Vegas Meets Wall Street: The Consensus Earnings Estimates Game
By Aman Raina, AKR Capital Research

"Intel has just reported its 3rd quarter results. They came in at $1.17. The consensus estimate was for $1.10 seven cents ahead of expectations. It looks like they beat the number…"

Congratulations!! Your stock just reported higher earnings! You sit back and prepare yourself for the stock to surge. Ah! the dream of buying that big screen TV is looking pretty good right now, but alas your stock falls. Sorry, those higher earnings were below the "consensus estimates". You have just played the Earnings Estimates game.

This has become the norm in earnings announcements. Earnings accompanied by a benchmark, that apparently indicates whether a company is meeting the market’s expectations. The "market" in this case is a cartel of analysts, economists, and soothsayers that apparently have a better idea than the company itself on how a firm should be performing despite the fact they have never owned or operated a similar business. Essentially the "consensus" is nothing more than a glorified bookie that sets the odds. The stock market has always involved an element of gambling. Now it is more legitimized. If you are the CEO of one of these companies it isn’t about being profitable anymore. It is all about beating the "odds" or "beating the number, " or more appropriately "beating the house". This obsession with consensus estimates has forced managers to think more about how to tailor their financial statements to appease the cartel and less about making sound business decisions that are in the best interest of the people that count, the shareholders.

Which leads to the question of the number itself. How do these estimates get derived? Is it the "I’m thinking of a number between $2.00 and $2.50 per share" model of investment analysis? As my math teacher always said, "where’s the work?". First Call, the firm that "sets the odds" for earnings estimates shows the consensus EPS, but no real detailed explanation on how they got the number. What accounting or financial assumptions are they applying to their estimate? The most common assumption that is evident is that if the firm’s earnings increased 40 percent the previous year, then it will increase 40 percent per year for eternity. It’s hard enough to forecast the weather, how can you forecast what a firm will make 3 years from now? How many times have we seen analysts reduce their revenue projections downward due to overestimation because they assumed the company has been growing x percent historically, that it will grow x percent indefinitely. The analyst never admits his failure. It is obviously the companies fault for not giving full disclosure. It’s ironic that public companies when issuing financial statements have to comply with Generally Accepted Accounting Principles and must follow a sea of accounting rules and standards for disclosure with fear of recrimination by the regulators, yet analysts have no real requirements for disclosure. They can just throw a number in the hat and see what happens. The cartel is above that. How do we know that one of the members of the cartel simply had a bad encounter with the company at an analysts meeting (The cartel has their own meetings by the way) and proceeded to downgrade the stock. They didn’t like the shrimp salad or the bagels were too dry or something trivial. Sounds stupid?. Ask shareholders of Boston Chicken who saw their stock get downgraded not because of earnings, but because an analyst didn't get the red capet treatment at a analyst conference call.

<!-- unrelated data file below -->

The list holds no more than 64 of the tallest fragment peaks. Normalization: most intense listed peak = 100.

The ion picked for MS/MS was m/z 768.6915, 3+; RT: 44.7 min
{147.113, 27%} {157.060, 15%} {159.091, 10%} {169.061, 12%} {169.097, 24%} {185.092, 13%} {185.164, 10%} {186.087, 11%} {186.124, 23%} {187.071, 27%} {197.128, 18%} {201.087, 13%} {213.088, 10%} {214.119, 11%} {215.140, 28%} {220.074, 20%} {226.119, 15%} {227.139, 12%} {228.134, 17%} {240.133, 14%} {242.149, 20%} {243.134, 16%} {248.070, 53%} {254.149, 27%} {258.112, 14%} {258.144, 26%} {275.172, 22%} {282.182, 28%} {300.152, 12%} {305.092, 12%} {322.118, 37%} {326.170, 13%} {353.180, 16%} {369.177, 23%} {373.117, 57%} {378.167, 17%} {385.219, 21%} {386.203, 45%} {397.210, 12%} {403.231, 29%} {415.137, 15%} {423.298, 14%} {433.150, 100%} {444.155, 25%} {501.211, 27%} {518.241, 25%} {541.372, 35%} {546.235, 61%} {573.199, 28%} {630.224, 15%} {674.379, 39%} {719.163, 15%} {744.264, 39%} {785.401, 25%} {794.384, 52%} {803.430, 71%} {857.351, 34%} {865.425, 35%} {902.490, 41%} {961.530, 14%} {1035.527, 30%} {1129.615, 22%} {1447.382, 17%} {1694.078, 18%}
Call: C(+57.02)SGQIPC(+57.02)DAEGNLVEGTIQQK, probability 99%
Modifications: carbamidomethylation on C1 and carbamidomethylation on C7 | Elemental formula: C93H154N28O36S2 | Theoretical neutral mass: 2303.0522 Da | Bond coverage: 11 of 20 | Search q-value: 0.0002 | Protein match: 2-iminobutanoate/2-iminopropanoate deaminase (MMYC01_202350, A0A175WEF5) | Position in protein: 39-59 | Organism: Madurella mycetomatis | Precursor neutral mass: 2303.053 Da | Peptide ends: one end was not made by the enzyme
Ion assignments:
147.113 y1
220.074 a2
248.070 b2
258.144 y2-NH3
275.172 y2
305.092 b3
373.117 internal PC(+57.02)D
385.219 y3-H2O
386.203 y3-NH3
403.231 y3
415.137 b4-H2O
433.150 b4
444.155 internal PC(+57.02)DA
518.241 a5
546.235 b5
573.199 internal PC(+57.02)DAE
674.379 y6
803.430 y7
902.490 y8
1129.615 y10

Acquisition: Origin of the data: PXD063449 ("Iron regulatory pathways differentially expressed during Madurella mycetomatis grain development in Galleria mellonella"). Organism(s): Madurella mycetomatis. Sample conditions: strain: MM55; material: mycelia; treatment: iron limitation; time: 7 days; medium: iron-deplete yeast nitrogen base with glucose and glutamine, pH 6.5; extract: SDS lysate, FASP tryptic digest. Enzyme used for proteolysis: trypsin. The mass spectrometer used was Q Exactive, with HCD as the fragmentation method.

This is why I think the EP model brings us back to economic reality. It forces you examine if the company is truly managing its shareholder’s capital effectively. Yes the EP model is a benchmark, but unlike the consensus EPS estimate which is easily manipulated, the EP benchmark is clean of accounting distortions and it revolves around one key factor to wealth generation. Generate returns on capital that exceed the cost required to obtain that capital.

I’m not knocking the concept of a benchmark for placing a company’s financial performance in context. I guess its a human quality to compare something to another, however when sound business judgement and strategic planning are compromised just to achieve a benchmark, then it is time to ask questions. It isn’t about investing anymore. It’s about beating the spread and if that is the trend then I like my chances better in blackjack than the stock market.